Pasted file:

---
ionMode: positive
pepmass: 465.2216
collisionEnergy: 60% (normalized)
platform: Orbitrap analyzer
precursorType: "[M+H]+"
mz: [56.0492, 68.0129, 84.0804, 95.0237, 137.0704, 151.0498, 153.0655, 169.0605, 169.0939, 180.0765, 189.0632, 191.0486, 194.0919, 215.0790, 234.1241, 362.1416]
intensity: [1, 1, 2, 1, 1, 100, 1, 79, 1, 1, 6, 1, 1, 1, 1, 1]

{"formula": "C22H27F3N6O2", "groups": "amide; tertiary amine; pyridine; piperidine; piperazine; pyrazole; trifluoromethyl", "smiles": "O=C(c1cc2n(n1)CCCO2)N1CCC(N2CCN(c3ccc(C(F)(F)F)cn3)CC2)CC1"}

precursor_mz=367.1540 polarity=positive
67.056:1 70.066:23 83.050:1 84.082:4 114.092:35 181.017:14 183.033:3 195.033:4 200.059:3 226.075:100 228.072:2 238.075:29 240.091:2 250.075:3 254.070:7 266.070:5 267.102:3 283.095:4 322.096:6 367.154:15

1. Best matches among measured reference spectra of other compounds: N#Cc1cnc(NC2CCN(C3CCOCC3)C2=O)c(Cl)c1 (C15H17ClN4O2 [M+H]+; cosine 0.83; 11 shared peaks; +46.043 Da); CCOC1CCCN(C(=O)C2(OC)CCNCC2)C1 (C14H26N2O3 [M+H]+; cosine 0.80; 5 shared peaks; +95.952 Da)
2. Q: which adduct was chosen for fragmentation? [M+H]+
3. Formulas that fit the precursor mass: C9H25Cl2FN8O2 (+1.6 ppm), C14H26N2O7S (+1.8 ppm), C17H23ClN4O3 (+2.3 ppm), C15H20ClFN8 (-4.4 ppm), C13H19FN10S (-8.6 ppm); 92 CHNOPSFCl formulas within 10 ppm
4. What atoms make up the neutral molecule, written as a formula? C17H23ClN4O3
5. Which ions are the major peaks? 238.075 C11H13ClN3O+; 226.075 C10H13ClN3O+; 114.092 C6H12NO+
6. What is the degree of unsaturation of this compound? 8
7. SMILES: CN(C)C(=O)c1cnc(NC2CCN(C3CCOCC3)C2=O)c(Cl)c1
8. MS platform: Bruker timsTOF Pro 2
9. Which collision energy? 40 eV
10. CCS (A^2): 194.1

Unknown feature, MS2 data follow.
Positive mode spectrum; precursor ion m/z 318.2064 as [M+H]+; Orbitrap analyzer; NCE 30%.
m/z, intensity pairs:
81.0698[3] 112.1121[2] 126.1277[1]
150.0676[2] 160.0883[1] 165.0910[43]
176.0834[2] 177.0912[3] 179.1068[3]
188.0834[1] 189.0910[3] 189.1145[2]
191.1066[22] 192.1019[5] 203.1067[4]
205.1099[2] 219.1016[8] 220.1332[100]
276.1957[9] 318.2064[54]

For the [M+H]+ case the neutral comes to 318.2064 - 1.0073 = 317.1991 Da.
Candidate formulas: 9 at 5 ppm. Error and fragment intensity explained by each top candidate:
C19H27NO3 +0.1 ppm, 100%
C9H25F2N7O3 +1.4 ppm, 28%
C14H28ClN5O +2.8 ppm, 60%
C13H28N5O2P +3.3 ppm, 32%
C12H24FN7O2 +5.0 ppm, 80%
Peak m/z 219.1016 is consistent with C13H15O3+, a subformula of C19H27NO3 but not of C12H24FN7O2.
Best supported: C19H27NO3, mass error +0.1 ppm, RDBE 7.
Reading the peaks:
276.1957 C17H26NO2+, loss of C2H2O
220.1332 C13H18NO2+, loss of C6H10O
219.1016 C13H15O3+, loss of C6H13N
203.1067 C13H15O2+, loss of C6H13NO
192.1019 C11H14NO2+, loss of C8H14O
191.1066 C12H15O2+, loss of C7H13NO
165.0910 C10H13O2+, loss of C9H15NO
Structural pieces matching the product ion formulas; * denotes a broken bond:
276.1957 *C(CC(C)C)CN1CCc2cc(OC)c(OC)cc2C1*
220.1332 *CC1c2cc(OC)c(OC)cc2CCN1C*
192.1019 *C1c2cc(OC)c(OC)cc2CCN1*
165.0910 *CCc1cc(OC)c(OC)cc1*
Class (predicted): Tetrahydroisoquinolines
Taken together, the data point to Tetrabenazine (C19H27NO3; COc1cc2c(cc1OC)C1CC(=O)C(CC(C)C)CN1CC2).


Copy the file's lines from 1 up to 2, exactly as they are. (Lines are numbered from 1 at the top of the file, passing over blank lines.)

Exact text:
---
ionMode: positive